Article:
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Rahul Moodgal - Master Fund Raiser (Capital Allocators, EP.87). Rahul Moodgal has spent 20 years as a fund raiser across long only strategies, hedge funds, fund of funds, customized solutions, start-ups, and non-profits. Collectively, Rahul has raised and helped raise $60 billion for firms since 2005. He started his career in the industry at powerhouse TT International, and later joined The Children’s Investment Fund (TCI) where he led the marketing effort that raised $20 billion in just 3½ years. Within TCI’s affiliate model, Rahul also was responsible for the largest India fund raise in history ($1 billion for TCI New Horizon Fund), and the largest sector fund launch in history ($1.1 billion for Algebris Investments). Our conversation covers capital raising lessons learned from teaching, the value of transparency, the gold rush before 2008, the lean times afterwards, modern fee structures, the three key points to effective marketing, the three traits that will kill you, the two biggest issues start-up funds face, the best questions asked by leading allocators, and some of the worst horror stories in attempted capital raising. We close comparing by fund raising for charities and investment firms. Learn More Discuss show and Read the Transcript Join Ted's mailing list at CapitalAllocatorsPodcast.com Join the Capital Allocators Forum Write a review on iTunes Follow Ted on twitter at @tseides For more episodes go to CapitalAllocatorsPodcast.com/Podcast
Vanguard's Joe Davis Discusses Global Economics (Podcast). Bloomberg Opinion columnist Barry Ritholtz interviews Joseph H. Davis, global chief economist at The Vanguard Group. Davis is also head of Vanguard's investment strategy group and a member of the senior portfolio management team for Vanguard's fixed income group, which oversees more than $500 billion in assets under management. He earned his doctorate in macroeconomics and finance at Duke University.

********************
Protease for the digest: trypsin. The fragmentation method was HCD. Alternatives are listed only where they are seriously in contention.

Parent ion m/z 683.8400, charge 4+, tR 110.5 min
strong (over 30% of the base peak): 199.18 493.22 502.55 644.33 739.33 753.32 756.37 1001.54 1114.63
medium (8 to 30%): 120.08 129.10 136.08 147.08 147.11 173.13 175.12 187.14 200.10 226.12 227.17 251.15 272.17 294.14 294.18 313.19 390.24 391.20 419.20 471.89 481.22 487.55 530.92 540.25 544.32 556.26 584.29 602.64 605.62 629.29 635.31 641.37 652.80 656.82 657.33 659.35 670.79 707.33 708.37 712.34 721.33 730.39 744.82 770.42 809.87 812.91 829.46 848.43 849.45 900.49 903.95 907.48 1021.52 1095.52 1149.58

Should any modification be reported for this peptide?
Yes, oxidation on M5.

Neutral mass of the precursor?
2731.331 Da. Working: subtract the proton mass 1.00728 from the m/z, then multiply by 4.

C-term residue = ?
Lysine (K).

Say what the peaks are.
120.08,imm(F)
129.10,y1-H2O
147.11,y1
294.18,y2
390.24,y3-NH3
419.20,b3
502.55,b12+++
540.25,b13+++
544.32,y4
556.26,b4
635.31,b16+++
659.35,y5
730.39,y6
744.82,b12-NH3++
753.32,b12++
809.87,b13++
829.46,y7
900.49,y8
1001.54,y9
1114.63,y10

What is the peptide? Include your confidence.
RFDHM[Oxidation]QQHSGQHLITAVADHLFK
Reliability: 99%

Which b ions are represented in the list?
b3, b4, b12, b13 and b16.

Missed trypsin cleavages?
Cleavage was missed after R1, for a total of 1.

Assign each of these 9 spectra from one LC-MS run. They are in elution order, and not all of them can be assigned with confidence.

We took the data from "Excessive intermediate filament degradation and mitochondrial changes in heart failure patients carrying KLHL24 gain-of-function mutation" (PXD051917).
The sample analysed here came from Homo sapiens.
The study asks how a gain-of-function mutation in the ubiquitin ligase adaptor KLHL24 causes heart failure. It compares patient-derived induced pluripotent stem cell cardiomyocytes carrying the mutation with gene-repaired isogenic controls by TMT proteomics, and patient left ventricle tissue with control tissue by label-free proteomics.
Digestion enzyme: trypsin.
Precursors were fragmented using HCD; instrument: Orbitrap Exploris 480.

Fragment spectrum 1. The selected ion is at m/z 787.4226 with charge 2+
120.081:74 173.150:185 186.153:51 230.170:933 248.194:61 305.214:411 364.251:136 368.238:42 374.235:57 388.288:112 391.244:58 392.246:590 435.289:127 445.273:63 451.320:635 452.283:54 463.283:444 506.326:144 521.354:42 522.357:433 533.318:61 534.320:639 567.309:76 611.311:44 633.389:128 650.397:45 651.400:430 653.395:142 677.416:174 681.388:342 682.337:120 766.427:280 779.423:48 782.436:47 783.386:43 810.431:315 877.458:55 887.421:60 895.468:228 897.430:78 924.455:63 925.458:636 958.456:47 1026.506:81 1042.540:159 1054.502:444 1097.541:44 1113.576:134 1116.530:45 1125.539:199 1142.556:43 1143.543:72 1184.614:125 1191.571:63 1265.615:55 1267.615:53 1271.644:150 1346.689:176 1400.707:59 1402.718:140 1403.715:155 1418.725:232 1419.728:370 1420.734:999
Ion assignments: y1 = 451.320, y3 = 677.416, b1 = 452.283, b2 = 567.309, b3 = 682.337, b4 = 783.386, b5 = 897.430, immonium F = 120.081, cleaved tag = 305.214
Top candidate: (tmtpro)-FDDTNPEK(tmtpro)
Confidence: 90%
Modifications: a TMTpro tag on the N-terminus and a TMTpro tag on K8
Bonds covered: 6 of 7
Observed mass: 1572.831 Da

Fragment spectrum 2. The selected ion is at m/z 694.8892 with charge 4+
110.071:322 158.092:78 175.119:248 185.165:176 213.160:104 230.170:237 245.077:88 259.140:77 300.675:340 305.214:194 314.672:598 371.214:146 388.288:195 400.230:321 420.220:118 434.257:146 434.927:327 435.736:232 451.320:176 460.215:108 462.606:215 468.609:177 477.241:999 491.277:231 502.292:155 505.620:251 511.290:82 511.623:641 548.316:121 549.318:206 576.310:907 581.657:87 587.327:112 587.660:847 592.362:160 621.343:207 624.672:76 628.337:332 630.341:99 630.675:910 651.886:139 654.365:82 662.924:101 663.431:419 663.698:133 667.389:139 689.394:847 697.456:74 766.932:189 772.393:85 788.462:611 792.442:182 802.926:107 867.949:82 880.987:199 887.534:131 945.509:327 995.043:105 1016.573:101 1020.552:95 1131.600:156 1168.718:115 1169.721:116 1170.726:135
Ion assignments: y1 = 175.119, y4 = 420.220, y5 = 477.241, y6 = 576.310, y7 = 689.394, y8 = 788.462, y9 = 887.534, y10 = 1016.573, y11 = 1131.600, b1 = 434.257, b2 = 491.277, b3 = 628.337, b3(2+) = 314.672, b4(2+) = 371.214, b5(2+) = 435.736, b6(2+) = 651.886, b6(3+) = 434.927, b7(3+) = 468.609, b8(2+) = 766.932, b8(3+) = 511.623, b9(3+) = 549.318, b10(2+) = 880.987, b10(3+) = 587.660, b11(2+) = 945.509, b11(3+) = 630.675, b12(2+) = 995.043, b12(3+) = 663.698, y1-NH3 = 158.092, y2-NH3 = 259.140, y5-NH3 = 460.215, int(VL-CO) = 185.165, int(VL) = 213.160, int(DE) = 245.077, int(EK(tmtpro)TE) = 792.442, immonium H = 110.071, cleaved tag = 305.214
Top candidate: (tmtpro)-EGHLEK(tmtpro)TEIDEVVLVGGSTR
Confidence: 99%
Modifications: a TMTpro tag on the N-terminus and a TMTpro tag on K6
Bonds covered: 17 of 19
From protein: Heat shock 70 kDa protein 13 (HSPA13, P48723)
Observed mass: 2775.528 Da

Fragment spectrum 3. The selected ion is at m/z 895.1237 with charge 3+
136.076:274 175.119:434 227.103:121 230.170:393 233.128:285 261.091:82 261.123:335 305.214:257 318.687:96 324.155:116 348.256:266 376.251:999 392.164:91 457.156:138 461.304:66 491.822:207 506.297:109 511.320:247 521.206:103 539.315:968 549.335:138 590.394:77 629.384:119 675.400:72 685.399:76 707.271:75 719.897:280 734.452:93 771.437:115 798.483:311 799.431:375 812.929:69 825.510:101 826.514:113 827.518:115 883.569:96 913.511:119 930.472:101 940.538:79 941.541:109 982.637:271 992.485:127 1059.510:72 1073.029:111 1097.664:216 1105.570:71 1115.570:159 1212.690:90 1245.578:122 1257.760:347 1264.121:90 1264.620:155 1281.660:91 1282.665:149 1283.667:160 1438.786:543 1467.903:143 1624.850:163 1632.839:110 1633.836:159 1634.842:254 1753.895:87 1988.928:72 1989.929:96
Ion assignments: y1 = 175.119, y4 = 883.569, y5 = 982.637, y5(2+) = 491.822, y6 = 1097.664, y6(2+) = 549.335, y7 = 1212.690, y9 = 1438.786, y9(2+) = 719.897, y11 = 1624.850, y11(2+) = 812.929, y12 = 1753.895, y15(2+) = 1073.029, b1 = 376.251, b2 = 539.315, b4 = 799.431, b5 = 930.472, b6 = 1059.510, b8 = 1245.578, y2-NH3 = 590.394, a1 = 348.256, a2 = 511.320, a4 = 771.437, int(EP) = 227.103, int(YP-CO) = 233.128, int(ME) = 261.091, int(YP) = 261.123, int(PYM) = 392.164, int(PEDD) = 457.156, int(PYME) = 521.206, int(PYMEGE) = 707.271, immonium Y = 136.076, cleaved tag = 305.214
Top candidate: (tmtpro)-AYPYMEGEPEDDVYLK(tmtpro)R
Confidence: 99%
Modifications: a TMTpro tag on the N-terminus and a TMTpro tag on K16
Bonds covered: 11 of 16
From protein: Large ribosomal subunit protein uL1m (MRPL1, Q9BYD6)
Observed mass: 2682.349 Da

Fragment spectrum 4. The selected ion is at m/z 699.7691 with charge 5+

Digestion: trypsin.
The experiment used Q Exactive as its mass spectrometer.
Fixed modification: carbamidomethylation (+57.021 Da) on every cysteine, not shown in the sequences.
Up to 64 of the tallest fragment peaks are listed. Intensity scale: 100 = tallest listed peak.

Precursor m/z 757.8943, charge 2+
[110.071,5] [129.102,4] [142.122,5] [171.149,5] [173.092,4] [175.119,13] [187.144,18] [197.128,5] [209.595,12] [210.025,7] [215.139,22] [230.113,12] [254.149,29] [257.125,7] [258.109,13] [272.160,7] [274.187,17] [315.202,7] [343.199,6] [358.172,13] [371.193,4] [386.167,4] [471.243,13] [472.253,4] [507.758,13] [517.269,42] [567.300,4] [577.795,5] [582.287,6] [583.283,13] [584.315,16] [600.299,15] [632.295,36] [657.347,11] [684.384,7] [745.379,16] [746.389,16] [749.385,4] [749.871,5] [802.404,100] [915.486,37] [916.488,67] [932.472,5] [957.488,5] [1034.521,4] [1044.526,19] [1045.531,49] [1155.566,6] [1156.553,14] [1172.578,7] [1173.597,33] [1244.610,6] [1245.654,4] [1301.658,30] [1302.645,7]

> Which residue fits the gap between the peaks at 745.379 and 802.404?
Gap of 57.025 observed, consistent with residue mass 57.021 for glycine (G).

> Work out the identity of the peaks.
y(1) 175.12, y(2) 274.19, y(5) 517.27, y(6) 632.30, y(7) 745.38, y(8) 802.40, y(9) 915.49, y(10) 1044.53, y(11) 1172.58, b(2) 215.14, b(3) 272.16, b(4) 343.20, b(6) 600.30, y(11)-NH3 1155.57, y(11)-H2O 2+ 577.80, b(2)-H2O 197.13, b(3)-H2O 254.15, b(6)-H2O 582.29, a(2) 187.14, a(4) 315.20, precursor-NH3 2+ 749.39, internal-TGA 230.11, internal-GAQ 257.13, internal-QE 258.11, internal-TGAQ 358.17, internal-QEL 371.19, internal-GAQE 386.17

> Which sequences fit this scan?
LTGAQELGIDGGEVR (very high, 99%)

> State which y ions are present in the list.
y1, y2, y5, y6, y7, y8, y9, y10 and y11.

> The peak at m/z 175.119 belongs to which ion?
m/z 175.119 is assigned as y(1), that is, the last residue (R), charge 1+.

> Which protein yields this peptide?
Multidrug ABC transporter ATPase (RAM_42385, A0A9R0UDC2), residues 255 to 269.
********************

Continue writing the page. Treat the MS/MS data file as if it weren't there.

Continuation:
The Global Philosopher: Should Borders Matter?. Michael Sandel explores the philosophical justifications made for national borders. Using a pioneering state-of-the-art studio at the Harvard Business School, Professor Sandel is joined by 60 participants from over 30 countries in a truly global digital space. Is there any moral distinction between a political refugee and an economic migrant? If people have the right to exit a country, why not a right to enter? Do nations have the right to protect the affluence of their citizens? And is there such a thing as a 'national identity'? These are just some of the questions addressed by Professor Sandel in this first edition of The Global Philosopher.Audience producer: Louise ColettaProducer: David EdmondsEditor: Richard Knight(Image taken by Rose Lincoln)
#138 — The Edge of Humanity. In this episode of the Making Sense podcast, Sam Harris speaks with Yuval Noah Harari about his new book “21 Lessons for the 21st Century.” They discuss the importance of meditation for his intellectual life, the primacy of stories, the need to revise our fundamental assumptions about human civilization, the threats to liberal democracy, a world without work, universal basic income, the virtues of nationalism, the implications of AI and automation, and other topics. You can support the Making Sense podcast and receive subscriber-only content at SamHarris.org/subscribe.
Rank #1: Shared Space. Chambery. France. Chambery: The physical context for policy development. All files in this video podcast have been enabled for and may be viewed in iTunes on the iPad, iPhone and iPod. This ideally requires a broadband Wi-Fi connection.
Rank #2: Shared Space. Chambery. France. The legal policy issues which required resolution
Rank #1: Public Health and Urban Planning 2.0. The sixth episode in the Cognitive Urbanism podcast, Prof. Hollander speaks about the emergence of a public health and urban planning connection, beginning in the 2000s, and a new connection happening right now.
Rank #2: The Urban Wonders of Montreal. In the seventh episode of the Cognitive Urbanism podcast, Prof. Hollander speaks about his recent trip to Montreal and the myriad ways that the city impresses.
Rank #1: The Neighborhood Playbook with Joe Nickol and Kevin Wright | #11. What if there was a book that you could hand to a developer that would help them understand how to activate community spaces before dropping millions or billions of dollars into a project? And what if there were a book that you could hand to community leaders that could help them infuse vibrancy into their neighborhoods to attract resources and capital investment? And, what if those two books were one in the same? Kevin Wright and Joe Nickol have created The Neighborhood Playbook to speak to both developers and community leaders, and bring them together to work on a singular goal.
Rank #2: Private Financing of Public Infrastructure: Beyond Ambivalence with Aaron Renn of Urbanophile | #15. Aaron Renn discusses ways that public commons are constrained through private investment. Private infusions of capital can completely derail innovation within city planning. If this sounds counterintuitive or antithetical to popular rhetoric, it is because Aaron Renn pays attention to the nuance behind these public-private partnerships. Aaron gives incredible advice on what to pay attention to when it comes to financing public infrastructure.